– Fly with your dog whenever possible. Keeping on top of things is easier when you’re on the same flight.
– Choose a direct flight; if that’s not possible, try for a route with a short layover. Most canine fatalities occur on the ground, when dogs are left in their crates on the hot tarmac or in stifling cargo holds. Direct flights liminate layovers, and short layovers reduce the time on the ground.
– Remember, your dog’s life relies on the attentiveness of airline personnel. Most of these employees are excellent and caring, but mistakes do happen. Be prepared to pester airline personnel to confirm that your dog has been loaded and has made the same connections you have. If your pet is flying unaccompanied, talk to freight-handling personnel at every airport your dog will visit. Be polite but persistent; don’t take “I’m sure she’s fine — have some delicious honey-roasted peanuts” as an answer from a flight attendant. Make the staff check and report back.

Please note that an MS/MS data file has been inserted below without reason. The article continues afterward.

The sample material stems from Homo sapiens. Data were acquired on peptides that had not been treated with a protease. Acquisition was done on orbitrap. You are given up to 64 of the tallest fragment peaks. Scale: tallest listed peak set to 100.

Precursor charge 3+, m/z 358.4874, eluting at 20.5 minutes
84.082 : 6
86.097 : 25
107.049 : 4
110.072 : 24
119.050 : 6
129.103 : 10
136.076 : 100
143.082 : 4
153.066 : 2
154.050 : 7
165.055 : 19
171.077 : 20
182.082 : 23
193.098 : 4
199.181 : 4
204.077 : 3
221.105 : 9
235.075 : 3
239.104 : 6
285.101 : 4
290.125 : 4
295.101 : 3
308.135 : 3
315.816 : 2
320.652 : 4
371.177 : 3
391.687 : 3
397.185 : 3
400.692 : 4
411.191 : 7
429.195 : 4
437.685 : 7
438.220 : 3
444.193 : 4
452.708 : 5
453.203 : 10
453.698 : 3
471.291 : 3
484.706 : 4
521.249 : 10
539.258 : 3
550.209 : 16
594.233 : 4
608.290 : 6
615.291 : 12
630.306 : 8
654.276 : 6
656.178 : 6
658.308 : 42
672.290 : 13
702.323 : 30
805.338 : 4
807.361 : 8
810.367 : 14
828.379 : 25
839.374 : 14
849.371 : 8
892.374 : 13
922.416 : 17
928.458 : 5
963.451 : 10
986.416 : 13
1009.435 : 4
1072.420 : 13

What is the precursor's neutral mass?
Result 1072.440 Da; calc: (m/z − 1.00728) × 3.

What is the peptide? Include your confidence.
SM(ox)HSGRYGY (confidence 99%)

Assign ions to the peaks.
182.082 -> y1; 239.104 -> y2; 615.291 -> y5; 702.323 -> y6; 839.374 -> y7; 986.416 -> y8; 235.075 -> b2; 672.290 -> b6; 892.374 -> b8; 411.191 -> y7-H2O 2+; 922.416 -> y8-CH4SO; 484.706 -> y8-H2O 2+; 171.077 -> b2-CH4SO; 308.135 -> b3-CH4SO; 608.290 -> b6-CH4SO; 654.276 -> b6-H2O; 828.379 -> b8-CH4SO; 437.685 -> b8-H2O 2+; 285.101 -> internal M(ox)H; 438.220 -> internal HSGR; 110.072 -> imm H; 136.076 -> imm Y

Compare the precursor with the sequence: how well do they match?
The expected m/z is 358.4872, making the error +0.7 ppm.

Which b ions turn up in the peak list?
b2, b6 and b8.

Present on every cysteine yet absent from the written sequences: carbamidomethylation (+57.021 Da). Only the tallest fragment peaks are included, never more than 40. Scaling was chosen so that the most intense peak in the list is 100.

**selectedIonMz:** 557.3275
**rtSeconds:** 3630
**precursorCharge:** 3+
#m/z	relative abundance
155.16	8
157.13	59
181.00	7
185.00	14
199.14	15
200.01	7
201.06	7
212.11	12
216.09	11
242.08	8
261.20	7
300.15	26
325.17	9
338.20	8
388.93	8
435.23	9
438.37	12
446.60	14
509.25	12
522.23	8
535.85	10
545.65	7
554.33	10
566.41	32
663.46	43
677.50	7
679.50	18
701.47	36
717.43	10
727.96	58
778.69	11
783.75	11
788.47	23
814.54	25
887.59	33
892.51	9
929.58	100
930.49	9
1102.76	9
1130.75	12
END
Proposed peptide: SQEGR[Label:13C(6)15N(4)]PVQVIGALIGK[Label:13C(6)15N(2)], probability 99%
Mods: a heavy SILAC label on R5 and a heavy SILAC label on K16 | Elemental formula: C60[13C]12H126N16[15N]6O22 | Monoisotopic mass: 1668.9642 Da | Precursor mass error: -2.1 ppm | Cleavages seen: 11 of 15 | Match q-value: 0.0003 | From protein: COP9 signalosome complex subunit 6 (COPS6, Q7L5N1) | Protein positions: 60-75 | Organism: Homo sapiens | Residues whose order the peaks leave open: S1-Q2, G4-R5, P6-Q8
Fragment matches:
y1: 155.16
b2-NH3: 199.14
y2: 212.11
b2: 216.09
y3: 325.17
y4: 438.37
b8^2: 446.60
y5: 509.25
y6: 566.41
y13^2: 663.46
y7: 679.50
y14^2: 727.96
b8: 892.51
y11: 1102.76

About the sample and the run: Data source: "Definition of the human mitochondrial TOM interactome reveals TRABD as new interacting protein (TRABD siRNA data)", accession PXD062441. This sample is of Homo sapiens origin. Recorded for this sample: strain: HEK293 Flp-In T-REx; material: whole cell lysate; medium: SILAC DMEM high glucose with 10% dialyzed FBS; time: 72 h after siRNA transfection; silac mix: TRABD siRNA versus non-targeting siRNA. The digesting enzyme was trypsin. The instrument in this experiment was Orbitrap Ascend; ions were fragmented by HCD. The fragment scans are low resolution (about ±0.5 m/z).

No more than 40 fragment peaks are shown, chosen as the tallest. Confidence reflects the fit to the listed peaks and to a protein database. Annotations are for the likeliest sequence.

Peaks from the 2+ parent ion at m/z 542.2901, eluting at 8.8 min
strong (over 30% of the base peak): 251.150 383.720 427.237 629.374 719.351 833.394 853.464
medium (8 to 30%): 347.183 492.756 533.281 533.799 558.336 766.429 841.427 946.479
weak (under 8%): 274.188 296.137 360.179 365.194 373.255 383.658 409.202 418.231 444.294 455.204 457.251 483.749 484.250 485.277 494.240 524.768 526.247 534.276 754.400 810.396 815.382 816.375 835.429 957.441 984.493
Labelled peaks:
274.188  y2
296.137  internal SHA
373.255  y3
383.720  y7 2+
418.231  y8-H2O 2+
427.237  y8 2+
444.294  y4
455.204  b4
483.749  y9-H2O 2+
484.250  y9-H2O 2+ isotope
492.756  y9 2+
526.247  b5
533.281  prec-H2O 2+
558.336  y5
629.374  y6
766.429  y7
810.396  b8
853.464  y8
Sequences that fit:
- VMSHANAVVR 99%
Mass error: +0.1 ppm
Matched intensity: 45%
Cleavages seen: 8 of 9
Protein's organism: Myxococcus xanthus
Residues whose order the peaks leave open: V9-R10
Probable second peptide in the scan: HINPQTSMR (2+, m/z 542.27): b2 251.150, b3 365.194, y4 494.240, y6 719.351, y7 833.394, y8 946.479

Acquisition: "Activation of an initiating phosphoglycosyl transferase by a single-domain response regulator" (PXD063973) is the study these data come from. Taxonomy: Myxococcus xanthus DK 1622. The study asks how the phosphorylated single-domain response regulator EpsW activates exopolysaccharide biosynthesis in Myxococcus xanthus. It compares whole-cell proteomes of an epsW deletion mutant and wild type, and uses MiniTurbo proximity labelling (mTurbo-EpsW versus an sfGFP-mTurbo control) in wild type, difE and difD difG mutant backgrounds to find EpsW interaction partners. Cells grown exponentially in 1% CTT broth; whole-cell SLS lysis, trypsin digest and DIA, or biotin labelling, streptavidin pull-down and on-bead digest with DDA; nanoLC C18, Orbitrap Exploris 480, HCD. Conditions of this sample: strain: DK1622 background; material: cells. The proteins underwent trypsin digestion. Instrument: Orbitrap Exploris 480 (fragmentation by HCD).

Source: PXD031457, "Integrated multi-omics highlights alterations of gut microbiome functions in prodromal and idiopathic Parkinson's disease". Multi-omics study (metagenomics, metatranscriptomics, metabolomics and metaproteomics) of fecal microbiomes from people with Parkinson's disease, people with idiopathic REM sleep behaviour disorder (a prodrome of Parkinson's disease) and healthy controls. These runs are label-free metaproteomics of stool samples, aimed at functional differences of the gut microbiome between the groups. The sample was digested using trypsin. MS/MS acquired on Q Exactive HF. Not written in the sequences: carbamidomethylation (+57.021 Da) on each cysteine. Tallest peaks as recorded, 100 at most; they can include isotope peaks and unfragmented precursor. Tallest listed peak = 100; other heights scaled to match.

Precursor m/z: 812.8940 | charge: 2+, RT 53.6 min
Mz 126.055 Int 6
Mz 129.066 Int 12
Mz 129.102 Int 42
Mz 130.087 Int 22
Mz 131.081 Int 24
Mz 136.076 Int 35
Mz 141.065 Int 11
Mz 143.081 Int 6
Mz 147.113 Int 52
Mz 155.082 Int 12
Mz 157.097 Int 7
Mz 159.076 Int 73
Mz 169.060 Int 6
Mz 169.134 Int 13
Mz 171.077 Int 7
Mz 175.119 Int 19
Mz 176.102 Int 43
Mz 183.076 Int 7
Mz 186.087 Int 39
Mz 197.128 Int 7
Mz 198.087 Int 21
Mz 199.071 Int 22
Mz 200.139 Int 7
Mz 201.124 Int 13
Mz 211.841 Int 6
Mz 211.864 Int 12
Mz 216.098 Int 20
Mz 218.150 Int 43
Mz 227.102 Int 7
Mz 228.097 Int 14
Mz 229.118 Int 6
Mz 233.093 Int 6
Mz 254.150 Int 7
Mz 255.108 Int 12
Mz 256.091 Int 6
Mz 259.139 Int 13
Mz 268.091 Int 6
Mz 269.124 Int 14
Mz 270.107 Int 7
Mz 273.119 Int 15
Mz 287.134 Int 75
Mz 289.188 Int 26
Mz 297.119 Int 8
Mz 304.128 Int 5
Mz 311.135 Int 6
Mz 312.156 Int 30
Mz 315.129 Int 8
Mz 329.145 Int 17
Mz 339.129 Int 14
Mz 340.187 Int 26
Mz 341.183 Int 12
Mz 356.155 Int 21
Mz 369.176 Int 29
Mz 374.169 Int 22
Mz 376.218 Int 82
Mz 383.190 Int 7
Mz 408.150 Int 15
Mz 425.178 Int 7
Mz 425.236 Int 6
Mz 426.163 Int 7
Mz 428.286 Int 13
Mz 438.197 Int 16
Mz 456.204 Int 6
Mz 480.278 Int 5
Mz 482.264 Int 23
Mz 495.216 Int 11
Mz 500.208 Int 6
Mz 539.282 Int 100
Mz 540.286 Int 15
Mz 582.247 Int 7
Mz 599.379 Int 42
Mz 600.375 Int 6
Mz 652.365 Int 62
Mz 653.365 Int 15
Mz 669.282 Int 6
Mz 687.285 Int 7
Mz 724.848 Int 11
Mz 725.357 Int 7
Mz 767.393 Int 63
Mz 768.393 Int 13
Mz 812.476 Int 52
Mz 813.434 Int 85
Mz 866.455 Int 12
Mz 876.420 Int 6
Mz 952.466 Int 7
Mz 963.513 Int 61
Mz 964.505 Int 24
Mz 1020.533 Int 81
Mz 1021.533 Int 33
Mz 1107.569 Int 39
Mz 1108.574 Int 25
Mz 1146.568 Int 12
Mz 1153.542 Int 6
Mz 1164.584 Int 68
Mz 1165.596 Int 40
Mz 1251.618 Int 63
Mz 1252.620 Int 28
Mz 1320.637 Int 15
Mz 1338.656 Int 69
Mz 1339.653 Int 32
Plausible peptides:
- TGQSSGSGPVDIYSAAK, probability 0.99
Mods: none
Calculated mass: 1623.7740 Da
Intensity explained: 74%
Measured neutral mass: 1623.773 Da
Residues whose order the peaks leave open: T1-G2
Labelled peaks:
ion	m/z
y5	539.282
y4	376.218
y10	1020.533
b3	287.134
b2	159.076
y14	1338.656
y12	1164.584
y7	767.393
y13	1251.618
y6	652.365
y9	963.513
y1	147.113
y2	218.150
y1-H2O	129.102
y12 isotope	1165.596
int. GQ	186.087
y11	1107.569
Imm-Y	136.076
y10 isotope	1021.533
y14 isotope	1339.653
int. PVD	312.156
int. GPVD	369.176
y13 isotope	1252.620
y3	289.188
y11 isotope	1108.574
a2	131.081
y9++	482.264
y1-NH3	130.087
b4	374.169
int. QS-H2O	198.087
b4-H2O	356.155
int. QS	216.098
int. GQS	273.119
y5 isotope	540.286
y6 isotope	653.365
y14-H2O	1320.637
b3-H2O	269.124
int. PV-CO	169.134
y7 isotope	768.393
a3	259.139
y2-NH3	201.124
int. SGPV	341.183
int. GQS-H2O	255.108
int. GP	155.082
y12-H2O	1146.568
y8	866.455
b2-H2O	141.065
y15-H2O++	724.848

A piece of doggie heaven
It used to be that dog lovers were happy just to find lodgings that accepted dogs. How things have changed — some vacation options today are designed with dogs first in mind. These doggie vacations take two forms: Dog resorts with planned activities, and dog resorts without.
Places with planned activities are known as dog camps. The organizers rent a campground, school campus, or similar location for part of the year and bring in trainers, lecturers, and other experts to teach campers and their human companions about various dog sports. Dog camps leave plenty of time for hiking, fetch, silly games, and just plain hanging out with other dogs.
Camp Gone To The Dogs is the prototype and still a place many dogs and dog lovers dream of visiting someday. Honey Loring puts the camp together every year, offering everything possible to keep human and canine guests deliriously happy. For information, check out the Web site at www.camp-gone-tothedogs.com.
The other kind of dog resort is typified by the strangely named Sheep Dung Estates in Northern California. Sheep Dung’s cabin’s are dog friendly to the maximum extent possible, with tile floors and easy-to-clean furnishings. And each cabin is set in a private setting away from the others, so staying at Sheep Dung is like having your own ranch — your dog can be off leash the entire stay. For more information, visit www.sheepdung.com.